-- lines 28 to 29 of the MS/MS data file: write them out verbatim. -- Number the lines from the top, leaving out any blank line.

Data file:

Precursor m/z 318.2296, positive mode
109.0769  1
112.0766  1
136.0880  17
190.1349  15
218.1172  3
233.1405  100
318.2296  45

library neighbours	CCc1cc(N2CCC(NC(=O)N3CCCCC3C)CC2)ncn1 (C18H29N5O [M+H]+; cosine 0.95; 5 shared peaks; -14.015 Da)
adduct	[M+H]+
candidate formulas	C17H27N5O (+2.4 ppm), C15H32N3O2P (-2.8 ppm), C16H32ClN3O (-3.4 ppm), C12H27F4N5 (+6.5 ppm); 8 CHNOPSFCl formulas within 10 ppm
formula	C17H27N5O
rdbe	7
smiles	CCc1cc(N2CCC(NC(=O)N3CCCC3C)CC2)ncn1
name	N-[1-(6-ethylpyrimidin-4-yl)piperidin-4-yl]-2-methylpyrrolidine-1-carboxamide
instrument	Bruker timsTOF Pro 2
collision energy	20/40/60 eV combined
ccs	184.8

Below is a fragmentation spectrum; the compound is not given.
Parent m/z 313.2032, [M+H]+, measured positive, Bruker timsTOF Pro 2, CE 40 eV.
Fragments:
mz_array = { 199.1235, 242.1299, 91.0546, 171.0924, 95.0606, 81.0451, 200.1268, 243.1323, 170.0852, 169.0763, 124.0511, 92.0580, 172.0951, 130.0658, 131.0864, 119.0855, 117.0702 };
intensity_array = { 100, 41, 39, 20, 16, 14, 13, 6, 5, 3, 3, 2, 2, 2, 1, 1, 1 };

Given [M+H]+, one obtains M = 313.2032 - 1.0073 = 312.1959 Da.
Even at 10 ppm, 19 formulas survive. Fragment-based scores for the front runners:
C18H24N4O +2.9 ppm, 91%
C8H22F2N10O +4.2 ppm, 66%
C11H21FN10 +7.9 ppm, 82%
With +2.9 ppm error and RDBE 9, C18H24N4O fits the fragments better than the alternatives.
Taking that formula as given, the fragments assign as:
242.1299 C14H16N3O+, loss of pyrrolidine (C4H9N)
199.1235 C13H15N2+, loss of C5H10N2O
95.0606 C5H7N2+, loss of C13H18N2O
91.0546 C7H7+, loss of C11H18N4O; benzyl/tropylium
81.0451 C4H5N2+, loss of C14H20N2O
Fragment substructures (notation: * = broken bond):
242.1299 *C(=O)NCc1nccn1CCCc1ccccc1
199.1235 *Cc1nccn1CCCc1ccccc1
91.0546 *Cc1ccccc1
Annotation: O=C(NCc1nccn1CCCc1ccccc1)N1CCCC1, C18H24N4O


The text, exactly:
C11H21FN10 +7.9 ppm, 82%
With +2.9 ppm error and RDBE 9, C18H24N4O fits the fragments better than the alternatives.